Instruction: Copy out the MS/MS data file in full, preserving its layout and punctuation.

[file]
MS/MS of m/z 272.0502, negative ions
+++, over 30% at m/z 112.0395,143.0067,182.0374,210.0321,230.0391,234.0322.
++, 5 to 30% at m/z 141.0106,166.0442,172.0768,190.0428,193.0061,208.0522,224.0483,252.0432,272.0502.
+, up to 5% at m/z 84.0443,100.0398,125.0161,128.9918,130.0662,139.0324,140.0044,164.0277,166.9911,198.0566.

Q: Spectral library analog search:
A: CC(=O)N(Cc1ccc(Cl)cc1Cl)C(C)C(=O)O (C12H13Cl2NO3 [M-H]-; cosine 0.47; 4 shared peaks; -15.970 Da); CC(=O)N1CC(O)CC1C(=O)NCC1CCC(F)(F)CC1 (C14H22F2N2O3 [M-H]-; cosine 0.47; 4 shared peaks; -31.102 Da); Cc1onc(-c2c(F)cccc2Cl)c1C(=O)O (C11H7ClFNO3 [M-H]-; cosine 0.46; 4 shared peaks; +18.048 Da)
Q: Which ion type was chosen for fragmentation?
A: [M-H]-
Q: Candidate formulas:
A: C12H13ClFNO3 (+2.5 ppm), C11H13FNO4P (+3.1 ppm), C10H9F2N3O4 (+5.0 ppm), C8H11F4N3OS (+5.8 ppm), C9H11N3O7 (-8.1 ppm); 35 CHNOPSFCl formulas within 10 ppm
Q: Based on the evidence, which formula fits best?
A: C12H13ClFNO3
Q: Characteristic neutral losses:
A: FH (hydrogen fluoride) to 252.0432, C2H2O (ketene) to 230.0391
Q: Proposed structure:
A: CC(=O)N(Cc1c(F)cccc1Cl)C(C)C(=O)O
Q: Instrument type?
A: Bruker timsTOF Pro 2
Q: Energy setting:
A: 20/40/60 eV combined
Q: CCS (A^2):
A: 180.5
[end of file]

MS/MS of m/z 272.0502, negative ions
+++, over 30% at m/z 112.0395,143.0067,182.0374,210.0321,230.0391,234.0322.
++, 5 to 30% at m/z 141.0106,166.0442,172.0768,190.0428,193.0061,208.0522,224.0483,252.0432,272.0502.
+, up to 5% at m/z 84.0443,100.0398,125.0161,128.9918,130.0662,139.0324,140.0044,164.0277,166.9911,198.0566.

Q: Spectral library analog search:
A: CC(=O)N(Cc1ccc(Cl)cc1Cl)C(C)C(=O)O (C12H13Cl2NO3 [M-H]-; cosine 0.47; 4 shared peaks; -15.970 Da); CC(=O)N1CC(O)CC1C(=O)NCC1CCC(F)(F)CC1 (C14H22F2N2O3 [M-H]-; cosine 0.47; 4 shared peaks; -31.102 Da); Cc1onc(-c2c(F)cccc2Cl)c1C(=O)O (C11H7ClFNO3 [M-H]-; cosine 0.46; 4 shared peaks; +18.048 Da)
Q: Which ion type was chosen for fragmentation?
A: [M-H]-
Q: Candidate formulas:
A: C12H13ClFNO3 (+2.5 ppm), C11H13FNO4P (+3.1 ppm), C10H9F2N3O4 (+5.0 ppm), C8H11F4N3OS (+5.8 ppm), C9H11N3O7 (-8.1 ppm); 35 CHNOPSFCl formulas within 10 ppm
Q: Based on the evidence, which formula fits best?
A: C12H13ClFNO3
Q: Characteristic neutral losses:
A: FH (hydrogen fluoride) to 252.0432, C2H2O (ketene) to 230.0391
Q: Proposed structure:
A: CC(=O)N(Cc1c(F)cccc1Cl)C(C)C(=O)O
Q: Instrument type?
A: Bruker timsTOF Pro 2
Q: Energy setting:
A: 20/40/60 eV combined
Q: CCS (A^2):
A: 180.5